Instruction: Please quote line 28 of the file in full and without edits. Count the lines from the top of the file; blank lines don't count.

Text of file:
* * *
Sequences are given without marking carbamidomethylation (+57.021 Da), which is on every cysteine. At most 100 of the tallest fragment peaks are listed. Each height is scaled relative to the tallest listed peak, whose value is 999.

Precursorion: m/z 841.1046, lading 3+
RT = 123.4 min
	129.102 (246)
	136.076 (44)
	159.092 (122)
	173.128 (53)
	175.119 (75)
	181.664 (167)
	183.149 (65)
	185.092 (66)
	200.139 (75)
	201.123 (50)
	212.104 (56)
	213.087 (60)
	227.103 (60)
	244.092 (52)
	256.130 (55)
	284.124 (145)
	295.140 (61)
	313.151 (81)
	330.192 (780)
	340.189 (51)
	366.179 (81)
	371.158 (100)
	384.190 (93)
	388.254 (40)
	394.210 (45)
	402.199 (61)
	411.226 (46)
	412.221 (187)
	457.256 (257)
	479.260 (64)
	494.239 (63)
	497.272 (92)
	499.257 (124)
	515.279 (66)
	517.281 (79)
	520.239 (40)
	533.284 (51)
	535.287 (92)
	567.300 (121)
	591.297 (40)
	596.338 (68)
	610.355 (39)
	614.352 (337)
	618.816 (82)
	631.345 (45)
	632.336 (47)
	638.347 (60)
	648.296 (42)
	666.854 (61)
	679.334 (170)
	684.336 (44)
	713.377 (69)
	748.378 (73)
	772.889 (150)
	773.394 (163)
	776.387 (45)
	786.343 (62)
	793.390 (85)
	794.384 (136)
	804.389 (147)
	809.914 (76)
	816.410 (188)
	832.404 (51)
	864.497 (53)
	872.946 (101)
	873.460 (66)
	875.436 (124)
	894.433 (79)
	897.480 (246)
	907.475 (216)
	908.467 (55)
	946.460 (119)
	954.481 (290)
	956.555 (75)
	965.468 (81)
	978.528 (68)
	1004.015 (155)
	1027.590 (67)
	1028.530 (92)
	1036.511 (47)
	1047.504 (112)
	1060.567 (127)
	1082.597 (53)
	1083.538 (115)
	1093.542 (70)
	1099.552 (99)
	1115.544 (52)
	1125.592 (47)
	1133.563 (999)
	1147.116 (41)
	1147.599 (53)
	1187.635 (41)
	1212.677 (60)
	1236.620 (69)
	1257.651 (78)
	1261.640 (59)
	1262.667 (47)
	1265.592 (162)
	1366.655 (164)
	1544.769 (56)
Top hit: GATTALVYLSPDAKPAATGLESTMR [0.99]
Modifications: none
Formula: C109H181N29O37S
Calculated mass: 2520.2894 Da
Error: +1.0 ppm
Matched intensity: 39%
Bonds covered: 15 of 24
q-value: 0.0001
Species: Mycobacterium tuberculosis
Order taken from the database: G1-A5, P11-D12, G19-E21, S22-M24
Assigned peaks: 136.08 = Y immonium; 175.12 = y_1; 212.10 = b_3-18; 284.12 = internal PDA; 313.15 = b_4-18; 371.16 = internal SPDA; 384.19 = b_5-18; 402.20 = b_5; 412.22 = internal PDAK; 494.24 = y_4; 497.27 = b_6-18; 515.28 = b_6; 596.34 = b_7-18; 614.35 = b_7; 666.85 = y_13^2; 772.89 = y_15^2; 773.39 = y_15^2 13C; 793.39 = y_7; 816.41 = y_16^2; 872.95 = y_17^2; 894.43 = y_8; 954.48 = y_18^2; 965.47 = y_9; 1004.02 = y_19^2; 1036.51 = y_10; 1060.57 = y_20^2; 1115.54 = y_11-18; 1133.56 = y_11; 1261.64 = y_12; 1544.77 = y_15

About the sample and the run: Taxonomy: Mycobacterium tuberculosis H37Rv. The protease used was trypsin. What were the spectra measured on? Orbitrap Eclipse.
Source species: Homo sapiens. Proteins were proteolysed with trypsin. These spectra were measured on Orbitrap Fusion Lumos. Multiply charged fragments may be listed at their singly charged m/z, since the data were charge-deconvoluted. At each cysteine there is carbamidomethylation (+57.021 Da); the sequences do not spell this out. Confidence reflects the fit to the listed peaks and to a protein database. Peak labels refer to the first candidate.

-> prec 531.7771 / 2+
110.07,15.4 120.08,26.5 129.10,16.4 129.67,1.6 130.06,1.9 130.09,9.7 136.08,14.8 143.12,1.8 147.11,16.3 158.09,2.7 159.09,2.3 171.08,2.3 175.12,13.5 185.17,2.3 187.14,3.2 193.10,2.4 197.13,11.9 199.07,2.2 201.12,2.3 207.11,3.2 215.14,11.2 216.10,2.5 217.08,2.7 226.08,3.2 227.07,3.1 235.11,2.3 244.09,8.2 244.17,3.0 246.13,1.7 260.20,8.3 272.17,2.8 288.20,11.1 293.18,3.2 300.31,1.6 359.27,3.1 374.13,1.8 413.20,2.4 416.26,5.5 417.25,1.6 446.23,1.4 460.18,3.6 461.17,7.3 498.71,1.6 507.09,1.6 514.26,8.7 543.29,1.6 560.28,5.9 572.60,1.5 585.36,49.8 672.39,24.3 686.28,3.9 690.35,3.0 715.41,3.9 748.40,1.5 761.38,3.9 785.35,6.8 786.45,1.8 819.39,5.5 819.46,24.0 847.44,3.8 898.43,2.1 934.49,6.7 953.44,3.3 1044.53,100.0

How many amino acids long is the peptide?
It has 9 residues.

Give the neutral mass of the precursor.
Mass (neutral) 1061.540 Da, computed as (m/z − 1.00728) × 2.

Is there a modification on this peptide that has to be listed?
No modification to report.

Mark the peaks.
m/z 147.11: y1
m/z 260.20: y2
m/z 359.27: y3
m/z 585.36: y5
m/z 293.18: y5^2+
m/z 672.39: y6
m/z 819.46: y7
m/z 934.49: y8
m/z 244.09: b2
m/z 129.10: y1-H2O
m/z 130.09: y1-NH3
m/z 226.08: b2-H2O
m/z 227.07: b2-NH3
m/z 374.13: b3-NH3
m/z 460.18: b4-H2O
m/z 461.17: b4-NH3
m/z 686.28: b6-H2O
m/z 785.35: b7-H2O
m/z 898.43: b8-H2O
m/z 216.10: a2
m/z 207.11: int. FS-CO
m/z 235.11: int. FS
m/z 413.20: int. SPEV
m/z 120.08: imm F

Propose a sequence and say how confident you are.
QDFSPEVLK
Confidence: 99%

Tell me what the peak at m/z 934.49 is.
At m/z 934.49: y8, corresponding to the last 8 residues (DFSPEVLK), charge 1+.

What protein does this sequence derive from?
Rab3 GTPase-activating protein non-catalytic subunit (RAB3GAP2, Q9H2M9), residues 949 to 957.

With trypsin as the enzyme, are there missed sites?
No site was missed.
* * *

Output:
	394.210 (45)